Larry Bates: Service-Oriented

At Riddle Village, Larry Bates ensures his residents have variety, flexibility in their program.


LARRY BATES has upgraded foodservice at RIDDLE VILLAGE by:

  • Fostering a team atmosphere where managers have the freedom to be creative
  • Adding dining venues and amenities to prevent resident boredom
  • Implementing the flex dining program, where residents have a certain dollar amount to spend each month
  • Increasing menu options and adding upscale items  

Having the right person in a leadership position makes all the difference, according to Gloria Tursi, assistant dining director for 500-resident Riddle Village. “With the wrong person here—and we’ve had them—there’s no sparkle, no wow,” Tursi says. She is quick to point out that the right person—Larry Bates—is now at the helm at this retirement community in Media, Pa.

During the past seven years, the management team at Riddle Village, under the leadership of Bates, director of dining services, has evolved into a cohesive unit. “Larry isn’t on top of me or the management team,” Tursi adds. “He lets us flow. He asks for everyone’s input. It makes us feel that he appreciates our thoughts. It makes everyone happy that he’s not a one-man show. We’ve had many directors so it’s easy to see that, because there are some managers who don’t even entertain the idea that you have a thought. It’s all their thoughts.”

For his part, Bates knows the department can’t be successful unless there’s a team effort. “In reality the culinary team are the ones who make it happen,” he says.

Creating that collaborative management team has enabled the foodservice department at Riddle Village to implement a host of changes in the past couple of years.

Adding options: Bates has been in foodservice since the age of 14, when he “realized he could make more money washing dishes than throwing newspapers.” The first part of his culinary career was spent working in hotels, restaurants and country clubs. After enduring the long hours of a chef in the commercial scene, Bates moved to healthcare foodservice in 1995. In 2005 he joined Riddle Village.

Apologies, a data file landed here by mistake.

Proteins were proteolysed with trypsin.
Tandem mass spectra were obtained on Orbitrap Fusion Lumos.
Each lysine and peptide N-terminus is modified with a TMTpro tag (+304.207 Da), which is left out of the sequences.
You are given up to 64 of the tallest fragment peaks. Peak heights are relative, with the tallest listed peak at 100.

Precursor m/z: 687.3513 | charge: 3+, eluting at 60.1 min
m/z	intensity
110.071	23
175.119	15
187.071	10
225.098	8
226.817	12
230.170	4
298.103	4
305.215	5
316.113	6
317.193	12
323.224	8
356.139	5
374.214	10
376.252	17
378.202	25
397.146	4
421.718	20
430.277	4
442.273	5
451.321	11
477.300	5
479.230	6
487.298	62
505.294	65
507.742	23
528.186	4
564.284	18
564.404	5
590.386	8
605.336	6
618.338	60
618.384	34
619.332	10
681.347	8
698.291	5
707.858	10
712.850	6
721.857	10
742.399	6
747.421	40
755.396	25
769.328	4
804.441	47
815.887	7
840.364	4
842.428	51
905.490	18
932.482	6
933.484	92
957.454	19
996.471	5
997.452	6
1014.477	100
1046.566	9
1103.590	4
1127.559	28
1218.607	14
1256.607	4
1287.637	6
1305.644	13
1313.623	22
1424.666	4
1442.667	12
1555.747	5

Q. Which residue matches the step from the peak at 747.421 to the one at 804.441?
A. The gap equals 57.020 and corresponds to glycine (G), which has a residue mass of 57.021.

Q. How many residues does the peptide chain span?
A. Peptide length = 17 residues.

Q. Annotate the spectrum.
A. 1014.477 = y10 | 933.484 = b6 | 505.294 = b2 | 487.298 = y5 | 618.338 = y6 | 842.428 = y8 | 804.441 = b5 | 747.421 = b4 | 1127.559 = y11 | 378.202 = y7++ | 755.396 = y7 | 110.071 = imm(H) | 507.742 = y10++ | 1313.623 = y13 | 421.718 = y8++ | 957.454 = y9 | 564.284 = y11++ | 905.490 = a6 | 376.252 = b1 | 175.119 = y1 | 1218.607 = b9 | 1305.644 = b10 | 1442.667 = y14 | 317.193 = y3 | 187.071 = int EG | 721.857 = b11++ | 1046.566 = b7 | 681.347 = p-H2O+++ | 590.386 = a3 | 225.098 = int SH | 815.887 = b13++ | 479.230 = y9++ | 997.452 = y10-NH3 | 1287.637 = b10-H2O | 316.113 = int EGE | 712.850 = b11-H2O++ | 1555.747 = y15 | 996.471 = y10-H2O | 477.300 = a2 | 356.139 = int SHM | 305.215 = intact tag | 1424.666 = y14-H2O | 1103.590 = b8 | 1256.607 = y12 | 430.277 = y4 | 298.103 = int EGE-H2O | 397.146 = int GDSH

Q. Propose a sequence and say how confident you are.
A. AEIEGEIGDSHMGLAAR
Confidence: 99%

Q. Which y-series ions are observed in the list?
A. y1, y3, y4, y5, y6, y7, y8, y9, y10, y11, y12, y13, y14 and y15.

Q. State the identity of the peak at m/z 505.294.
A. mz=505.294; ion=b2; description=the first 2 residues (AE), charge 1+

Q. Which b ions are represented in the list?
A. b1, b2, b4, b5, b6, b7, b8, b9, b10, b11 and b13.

“When you go to a restaurant it is the way it is, but next week you can choose to go somewhere else,” Bates says, adding that his residents don’t have that option. “We want to keep [our operation] fresh and new. We try to reinvent the wheel for them.”

To combat resident dining boredom, Bates and his team have created multiple dining venues and programs.

Instead of one main dining room, Riddle Village has two dining rooms, a buffet service, café and lounge. The second dining room opened in 2009 to give residents another dining venue.

The Garden Terrace Café is open for lunch Monday through Saturday, dinner on Sunday and breakfast on Wednesday and Friday. Bates says the menu at the café is similar to what you would find at any diner. Seating is available and some grab-and-go items are offered. Breakfast is a new service at the café. Bates admits that not many residents take advantage of the breakfast option, but his philosophy is to offer the residents the greatest number of dining choices possible.

“For us it’s about serving the residents and them enjoying the program,” Bates says. “We look at [adding these programs] as an improvement of service, and that improvement in service helps market the facility. By marketing the facility through the services you increase your occupancy.”